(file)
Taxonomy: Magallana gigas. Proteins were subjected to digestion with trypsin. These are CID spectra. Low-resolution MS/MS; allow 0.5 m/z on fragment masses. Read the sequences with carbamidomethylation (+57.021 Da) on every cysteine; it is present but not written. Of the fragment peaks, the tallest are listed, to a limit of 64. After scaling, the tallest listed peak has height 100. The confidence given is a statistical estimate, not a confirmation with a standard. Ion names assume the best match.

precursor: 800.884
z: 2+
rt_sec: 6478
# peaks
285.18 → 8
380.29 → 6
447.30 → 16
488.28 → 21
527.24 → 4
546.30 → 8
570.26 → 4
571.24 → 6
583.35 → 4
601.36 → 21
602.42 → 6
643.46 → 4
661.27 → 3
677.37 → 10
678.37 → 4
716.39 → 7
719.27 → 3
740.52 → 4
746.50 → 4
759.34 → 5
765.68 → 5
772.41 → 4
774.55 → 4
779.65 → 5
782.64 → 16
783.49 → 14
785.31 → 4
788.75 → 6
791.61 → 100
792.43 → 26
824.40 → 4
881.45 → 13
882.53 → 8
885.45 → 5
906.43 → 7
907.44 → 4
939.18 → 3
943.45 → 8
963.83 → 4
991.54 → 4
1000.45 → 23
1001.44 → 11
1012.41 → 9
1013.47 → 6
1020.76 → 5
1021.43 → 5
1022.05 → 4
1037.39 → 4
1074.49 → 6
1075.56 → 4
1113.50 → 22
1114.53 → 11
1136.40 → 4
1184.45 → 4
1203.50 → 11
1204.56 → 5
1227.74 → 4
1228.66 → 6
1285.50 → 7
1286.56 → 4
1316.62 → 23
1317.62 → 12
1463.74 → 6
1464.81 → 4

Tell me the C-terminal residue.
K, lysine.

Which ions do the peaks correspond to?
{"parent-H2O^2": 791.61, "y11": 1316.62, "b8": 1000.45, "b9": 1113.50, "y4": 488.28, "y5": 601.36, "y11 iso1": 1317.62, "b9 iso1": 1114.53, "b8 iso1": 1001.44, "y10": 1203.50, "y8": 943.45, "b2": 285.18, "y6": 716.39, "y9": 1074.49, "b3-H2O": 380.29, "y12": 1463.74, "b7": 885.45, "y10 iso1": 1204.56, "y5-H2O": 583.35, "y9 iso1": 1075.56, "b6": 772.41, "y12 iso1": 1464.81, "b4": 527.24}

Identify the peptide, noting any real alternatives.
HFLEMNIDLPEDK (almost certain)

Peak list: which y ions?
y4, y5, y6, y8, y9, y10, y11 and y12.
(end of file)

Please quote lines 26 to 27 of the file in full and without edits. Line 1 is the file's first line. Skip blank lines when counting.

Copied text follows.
765.68 → 5
772.41 → 4